A common problem arises when memory is shared: with all memory available to all threads, there will be many threads accessing the data simultaneously. To alleviate this potential bottleneck, shared memory is divided into 32 logical banks. Successive sections of memory are assigned to successive banks (see Figure 1).
Some facts about shared memory:
- The total size of shared memory may be set to 16KB, 32KB or 48KB (with the remaining amount automatically used for L1 Cache) as shown in Figure 1. Shared memory defaults to 48KB (with 16KB remaining for L1 Cache).
- With the Kepler architecture, each bank has a bandwidth of 64 bits per clock cycle. The older Fermi architecture was clocked differently, but effectively offered half this bandwidth.
- There are 32 threads in a warp and exactly 32 shared memory banks. Because each bank services only one request per cycle, multiple simultaneous accesses to the same bank will result in what is known as a bank conflict. This will be discussed further in the next post.
- GPUs section memory banks into 32-bit words (4 bytes). Kepler architecture introduced the option to increase banks to 8 bytes using
cudaDeviceSetSharedMemConfig(cudaSharedMemBankSizeEightByte). This can help avoid bank conflicts when accessing double precision data.
When there are no bank conflicts present, shared memory performance is comparable to register memory. Use it properly and shared memory will be lightning fast.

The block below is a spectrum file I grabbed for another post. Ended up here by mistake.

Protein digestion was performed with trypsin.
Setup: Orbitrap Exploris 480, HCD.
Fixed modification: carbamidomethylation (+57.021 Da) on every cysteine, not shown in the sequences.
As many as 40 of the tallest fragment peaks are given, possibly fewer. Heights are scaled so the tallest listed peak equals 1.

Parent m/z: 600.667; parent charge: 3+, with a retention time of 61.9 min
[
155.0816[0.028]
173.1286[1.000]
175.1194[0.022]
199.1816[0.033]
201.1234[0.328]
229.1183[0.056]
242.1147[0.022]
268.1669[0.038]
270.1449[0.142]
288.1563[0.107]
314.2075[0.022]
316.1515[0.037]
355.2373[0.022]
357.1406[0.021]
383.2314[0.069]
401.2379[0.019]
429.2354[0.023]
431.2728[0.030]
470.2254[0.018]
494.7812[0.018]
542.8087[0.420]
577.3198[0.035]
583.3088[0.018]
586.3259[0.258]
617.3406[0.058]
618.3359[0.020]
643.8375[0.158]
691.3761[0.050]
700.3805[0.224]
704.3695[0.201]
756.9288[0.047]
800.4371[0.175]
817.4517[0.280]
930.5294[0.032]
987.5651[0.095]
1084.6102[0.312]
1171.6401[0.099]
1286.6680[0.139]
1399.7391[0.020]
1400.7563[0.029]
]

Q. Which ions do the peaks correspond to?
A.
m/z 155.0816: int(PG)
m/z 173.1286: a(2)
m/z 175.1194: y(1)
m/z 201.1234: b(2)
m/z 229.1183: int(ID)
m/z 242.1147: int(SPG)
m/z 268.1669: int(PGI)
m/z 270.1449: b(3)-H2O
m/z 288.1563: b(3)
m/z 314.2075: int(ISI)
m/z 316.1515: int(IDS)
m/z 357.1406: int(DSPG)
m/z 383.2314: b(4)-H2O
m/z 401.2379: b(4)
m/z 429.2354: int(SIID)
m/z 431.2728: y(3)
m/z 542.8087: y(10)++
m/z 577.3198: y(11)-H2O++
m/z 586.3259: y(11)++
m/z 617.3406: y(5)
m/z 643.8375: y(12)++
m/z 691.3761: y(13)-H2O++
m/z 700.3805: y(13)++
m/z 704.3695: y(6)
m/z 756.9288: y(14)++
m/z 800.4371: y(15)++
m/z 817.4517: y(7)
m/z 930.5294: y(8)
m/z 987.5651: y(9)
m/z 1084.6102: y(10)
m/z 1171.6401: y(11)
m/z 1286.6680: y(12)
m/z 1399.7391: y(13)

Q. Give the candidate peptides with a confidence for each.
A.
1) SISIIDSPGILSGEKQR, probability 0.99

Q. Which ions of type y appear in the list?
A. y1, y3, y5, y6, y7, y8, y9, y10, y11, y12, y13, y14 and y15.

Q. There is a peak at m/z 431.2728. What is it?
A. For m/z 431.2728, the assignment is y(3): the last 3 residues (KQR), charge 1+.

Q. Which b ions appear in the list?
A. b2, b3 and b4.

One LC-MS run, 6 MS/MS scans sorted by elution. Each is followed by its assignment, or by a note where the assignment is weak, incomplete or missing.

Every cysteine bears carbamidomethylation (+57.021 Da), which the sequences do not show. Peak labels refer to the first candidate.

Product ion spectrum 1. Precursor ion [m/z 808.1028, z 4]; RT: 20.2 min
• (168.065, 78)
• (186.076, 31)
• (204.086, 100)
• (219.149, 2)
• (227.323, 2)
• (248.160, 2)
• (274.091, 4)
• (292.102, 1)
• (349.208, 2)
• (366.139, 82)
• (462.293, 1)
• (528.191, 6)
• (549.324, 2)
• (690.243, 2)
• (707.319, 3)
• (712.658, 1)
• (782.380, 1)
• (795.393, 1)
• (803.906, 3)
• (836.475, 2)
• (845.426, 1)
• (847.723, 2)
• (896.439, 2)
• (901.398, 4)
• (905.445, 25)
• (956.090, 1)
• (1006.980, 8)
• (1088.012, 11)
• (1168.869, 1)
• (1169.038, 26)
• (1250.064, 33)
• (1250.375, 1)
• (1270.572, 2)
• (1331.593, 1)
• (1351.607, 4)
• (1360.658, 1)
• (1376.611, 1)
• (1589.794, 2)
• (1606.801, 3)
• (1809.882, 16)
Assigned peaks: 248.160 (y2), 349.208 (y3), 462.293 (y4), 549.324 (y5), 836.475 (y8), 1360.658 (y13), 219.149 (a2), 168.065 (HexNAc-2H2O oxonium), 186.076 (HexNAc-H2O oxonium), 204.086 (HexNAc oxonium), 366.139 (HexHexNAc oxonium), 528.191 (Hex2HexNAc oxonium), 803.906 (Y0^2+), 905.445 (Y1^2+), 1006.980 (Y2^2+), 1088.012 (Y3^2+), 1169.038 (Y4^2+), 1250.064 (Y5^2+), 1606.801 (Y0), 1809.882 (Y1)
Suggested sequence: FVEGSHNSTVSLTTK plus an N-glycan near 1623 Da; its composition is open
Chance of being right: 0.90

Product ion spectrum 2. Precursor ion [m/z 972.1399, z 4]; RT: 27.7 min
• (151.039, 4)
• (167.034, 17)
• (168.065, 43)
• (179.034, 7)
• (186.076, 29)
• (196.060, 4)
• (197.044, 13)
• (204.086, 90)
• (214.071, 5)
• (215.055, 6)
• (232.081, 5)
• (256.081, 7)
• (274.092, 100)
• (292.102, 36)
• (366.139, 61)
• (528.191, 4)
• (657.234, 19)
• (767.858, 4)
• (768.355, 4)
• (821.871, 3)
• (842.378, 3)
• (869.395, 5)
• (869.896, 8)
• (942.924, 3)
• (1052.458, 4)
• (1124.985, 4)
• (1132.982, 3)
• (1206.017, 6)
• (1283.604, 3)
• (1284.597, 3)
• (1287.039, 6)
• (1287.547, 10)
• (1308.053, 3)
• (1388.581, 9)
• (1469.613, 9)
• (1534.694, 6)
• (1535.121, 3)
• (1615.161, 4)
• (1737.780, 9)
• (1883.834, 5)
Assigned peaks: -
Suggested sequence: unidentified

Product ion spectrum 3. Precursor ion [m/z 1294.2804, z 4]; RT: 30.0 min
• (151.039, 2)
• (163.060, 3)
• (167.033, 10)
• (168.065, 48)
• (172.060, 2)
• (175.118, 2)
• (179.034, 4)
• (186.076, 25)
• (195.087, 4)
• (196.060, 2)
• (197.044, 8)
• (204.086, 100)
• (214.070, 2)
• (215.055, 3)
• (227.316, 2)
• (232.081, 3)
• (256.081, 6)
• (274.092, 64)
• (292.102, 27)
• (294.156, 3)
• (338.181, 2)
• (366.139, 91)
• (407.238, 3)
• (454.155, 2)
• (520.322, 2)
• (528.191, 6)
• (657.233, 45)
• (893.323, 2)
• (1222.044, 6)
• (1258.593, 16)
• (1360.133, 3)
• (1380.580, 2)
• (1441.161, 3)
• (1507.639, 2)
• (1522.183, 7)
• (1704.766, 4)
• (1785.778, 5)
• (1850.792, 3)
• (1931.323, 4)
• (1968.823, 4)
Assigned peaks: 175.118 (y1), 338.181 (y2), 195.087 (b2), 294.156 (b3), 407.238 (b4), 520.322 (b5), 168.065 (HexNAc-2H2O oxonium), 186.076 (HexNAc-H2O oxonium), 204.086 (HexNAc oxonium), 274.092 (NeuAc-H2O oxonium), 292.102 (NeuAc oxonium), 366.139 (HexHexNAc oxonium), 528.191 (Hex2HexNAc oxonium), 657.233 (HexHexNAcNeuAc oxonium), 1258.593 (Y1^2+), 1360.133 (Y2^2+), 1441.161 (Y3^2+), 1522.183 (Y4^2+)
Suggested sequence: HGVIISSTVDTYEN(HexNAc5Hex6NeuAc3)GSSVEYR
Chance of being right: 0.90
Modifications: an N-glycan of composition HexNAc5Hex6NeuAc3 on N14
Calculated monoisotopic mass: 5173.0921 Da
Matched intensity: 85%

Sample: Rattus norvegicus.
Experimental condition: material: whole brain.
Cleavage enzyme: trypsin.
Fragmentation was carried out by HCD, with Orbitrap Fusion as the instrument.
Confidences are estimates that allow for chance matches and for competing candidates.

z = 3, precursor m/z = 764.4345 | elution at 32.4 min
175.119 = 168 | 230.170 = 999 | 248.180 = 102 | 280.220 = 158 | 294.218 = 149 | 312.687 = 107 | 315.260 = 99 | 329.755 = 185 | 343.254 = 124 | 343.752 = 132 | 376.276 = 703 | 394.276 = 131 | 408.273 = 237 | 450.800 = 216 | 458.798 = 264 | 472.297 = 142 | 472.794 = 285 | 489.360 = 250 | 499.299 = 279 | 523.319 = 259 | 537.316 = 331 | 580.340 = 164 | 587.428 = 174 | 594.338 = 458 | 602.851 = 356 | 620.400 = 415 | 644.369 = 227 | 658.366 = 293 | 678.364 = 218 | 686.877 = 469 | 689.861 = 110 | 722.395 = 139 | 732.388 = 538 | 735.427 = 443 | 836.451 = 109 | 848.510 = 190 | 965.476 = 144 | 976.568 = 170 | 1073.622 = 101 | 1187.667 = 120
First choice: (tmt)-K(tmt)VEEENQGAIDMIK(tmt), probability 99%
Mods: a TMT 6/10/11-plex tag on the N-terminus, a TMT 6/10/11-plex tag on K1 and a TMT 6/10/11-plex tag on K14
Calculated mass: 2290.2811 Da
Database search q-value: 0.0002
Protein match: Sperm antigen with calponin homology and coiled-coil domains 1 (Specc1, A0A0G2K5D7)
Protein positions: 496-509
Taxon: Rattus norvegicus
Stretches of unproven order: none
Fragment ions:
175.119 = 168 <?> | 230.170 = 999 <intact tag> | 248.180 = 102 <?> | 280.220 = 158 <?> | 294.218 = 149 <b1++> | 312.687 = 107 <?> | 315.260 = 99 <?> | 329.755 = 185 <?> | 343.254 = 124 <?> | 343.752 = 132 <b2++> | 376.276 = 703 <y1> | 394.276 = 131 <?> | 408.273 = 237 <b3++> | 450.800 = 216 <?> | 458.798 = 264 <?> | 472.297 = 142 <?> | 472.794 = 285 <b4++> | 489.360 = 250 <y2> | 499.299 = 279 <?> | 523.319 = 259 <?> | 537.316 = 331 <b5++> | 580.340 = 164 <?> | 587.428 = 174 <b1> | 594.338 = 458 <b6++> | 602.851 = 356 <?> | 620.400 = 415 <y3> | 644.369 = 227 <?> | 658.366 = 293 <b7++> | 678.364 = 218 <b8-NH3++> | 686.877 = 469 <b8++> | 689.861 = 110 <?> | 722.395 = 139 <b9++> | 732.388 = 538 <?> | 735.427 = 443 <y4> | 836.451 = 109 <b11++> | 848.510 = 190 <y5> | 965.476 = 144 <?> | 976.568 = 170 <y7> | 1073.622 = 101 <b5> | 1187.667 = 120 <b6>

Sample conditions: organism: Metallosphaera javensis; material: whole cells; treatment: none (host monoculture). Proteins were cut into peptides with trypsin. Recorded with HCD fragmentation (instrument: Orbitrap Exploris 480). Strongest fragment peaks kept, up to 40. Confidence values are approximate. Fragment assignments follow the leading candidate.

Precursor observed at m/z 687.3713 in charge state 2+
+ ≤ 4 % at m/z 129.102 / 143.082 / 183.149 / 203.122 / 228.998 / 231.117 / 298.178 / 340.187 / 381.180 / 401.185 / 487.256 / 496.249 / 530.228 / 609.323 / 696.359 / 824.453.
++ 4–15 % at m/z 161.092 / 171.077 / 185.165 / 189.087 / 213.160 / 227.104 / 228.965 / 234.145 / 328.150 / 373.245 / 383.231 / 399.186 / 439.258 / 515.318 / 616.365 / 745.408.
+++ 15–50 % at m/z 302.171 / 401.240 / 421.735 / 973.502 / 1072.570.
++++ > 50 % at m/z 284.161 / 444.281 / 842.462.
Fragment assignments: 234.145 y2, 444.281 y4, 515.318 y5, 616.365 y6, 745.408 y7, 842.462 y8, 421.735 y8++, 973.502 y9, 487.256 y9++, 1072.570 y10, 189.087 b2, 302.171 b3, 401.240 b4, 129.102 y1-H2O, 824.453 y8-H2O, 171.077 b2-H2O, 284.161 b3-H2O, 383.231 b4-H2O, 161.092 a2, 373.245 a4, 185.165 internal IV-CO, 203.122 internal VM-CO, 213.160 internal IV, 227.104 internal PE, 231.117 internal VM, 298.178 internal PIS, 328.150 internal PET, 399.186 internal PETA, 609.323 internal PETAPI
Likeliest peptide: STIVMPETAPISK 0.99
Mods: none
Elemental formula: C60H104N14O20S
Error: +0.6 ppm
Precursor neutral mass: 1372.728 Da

In most cases, accessing a register consumes zero clock cycles per instruction. However, delays can occur due to read after write dependencies and bank conflicts. The latency of read after write dependencies is roughly 24 clock cycles. For newer CUDA devices that have 32 cores per multiprocessor, it may take up to 768 threads to completely hide latency.
In addition to the read after write latency, register pressure can severely detract from the performance of the application. Register pressure occurs when there are not enough registers available for a given task. When this occurs, the data is “spilled over” using local memory. See the following posts for further details.
Local memory is not a physical type of memory, but an abstraction of global memory. Its scope is local to the thread and it resides off-chip, which makes it as expensive to access as global memory. Local memory is used only to hold automatic variables. The compiler makes use of local memory when it determines that there is not enough register space to hold the variable. Automatic variables that are large structures or arrays are also typically placed in local memory.
All in all, for most applications my recommendation is definitely to try to make use of shared memory wherever possible. It is the most versatile and easy-to-use type of memory. Shared memory allows communication between threads within a warp which can make optimizing code much easier for beginner to intermediate programmers. The other types of memory all have their place in CUDA applications, but for the general case, shared memory is the way to go.
So now that you know a little bit about each of the various types of memory available to you in your GPU applications, you’re ready to learn how to efficiently use them. The next post will discuss how you can optimize the use of the various types of memory throughout your application.